Madeleine L’Engle: A Wrinkle in Time

A Wrinkle in Time by Madeleine L'Engle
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A Wrinkle in Time, through which to move from one place to another in our universe. That’s truly a call for an adventure. Meg Murry and her little brother Charles Wallace would probably have another opinion, as they’re going on a journey to save their dad. Calvin O’Keeffe, Meg’s schoolmate and to-be-love interest, joins them on this weird quest.

A classic by Madeleine L’Engle is having a come back with a new film version this March.

A Wrinkle in Time movie trailer:

Coming to theaters on the 9th of March 2018

This time the movie actually looks quite tempting based on the trailer. Maybe this version is worth watching? As much as I love literature and usually prefer books to their movie versions, this particular story might actually benefit from a visual form of telling. Well, we’ll see in March!

Want to Spin Your Brains?

The story L’Engle created is complex. It doesn’t let the reader go easy. Meg, Charles Wallace and Calvin are an unorthodox company to go on an adventure, let alone a rescue trip. But that’s what they do. The trio gets some help from Mrs. Whatsit, Mrs Who and Mrs Which, (who could easily be the three witches, but are revealed as some kind of guardian angels).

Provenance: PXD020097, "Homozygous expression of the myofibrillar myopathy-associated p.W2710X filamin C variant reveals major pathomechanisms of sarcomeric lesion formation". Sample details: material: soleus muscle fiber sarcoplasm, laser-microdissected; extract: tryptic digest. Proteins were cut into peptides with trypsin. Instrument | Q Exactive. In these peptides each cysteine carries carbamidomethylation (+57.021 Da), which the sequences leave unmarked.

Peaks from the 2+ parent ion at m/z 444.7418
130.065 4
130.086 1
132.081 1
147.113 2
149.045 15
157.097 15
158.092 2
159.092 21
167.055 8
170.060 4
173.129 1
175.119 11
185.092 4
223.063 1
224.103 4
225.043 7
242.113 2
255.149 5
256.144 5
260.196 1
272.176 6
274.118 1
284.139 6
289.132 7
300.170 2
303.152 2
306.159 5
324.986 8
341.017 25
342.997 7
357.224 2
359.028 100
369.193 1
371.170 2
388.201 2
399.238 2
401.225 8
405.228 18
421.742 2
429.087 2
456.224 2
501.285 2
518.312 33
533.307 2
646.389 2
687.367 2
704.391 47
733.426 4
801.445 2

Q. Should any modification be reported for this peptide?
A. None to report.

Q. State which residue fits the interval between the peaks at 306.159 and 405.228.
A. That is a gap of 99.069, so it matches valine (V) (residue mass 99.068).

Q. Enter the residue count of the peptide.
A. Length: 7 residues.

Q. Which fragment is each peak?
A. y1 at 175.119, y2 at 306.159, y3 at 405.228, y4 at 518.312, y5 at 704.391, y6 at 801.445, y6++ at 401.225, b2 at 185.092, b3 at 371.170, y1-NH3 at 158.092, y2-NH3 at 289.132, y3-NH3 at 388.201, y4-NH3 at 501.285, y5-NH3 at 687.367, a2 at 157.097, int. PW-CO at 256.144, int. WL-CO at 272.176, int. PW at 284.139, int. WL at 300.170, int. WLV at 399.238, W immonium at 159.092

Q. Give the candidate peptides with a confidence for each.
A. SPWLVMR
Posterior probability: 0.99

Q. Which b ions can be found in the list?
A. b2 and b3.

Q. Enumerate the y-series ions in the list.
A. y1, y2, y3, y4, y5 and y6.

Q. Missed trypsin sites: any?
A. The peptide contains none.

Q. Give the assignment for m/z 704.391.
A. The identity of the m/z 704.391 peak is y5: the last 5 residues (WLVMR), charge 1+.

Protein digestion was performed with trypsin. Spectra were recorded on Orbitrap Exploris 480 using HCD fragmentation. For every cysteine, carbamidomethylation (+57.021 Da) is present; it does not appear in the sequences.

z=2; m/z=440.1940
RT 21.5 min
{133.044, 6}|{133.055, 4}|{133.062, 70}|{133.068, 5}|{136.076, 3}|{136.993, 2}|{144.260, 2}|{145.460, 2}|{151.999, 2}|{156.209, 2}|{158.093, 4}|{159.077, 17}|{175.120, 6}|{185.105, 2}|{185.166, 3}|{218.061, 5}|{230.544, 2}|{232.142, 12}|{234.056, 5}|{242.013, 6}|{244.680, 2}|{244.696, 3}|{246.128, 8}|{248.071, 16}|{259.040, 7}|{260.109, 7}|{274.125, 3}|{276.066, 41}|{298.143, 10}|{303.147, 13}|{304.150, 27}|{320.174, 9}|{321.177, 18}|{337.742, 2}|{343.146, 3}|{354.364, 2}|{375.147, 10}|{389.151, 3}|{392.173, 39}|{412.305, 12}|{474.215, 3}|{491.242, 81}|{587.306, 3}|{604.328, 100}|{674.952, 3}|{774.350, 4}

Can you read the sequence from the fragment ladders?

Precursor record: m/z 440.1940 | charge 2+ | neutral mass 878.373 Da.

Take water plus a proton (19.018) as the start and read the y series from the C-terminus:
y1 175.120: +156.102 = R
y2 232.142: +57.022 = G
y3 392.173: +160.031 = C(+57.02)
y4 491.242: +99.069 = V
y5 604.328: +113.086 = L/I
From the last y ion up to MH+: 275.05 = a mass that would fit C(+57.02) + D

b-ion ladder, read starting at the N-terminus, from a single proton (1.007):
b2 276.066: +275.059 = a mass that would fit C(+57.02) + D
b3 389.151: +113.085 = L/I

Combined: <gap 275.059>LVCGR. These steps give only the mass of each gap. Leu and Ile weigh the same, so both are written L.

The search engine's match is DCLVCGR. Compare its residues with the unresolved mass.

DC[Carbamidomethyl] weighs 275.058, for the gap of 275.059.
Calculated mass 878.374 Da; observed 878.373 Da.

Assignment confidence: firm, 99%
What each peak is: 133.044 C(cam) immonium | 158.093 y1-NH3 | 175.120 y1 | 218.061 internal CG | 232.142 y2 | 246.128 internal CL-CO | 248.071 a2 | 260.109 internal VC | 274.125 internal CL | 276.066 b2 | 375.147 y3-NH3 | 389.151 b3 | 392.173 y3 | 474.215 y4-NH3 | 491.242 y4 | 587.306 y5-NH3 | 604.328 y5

Meg, Charles Wallace and Calvin end up to the dark planet of Camazotz, where Meg’s father is held a prisoner. Camazotz is a horrifying façade of perfection, where all the minds of its citizens have been merged under the power of IT (a central controlling unit). Although Charles Wallace is a child prodigy aged five and able to read minds – almost, at least – it is Meg who has what it takes to save their father, and ultimately Charles Wallace too. This is quite obvious from the beginning, so no spoiler alert here. Madeleine L’Engle’s book doesn’t really build on suspense or surprise, but rather on emotions.

Madeleine L’Engle has been quoted telling, that it was a struggle to get this book published. A Wrinkle in Time is definitely not your average story. The cast makes it a middle grade book, but with all its cosmic and philosophical pondering and to-the-point description of a totalitarian society it might be a bit too much for an average middle grader.

There is a quite strong Christian viewpoint in the book. This is something that I was a little bit put off by. On the other hand, and quite surprisingly, it has been criticized of “challenging religious beliefs”.

Acceptance and Tolerance

I think what makes L’Engle still – and continually – topical, are the strong themes of acceptance and tolerance: of differences, free spirit and independent thinking and of not conforming to demands of a society, which might be working against its own citizens despite what it looks like on the surface. If you haven’t read A Wrinkle in Time before, now is a good time to do it. Hope Larson’s graphic novel version of the story is a delightful take on the classic and I enjoyed it greatly too.

Susan

 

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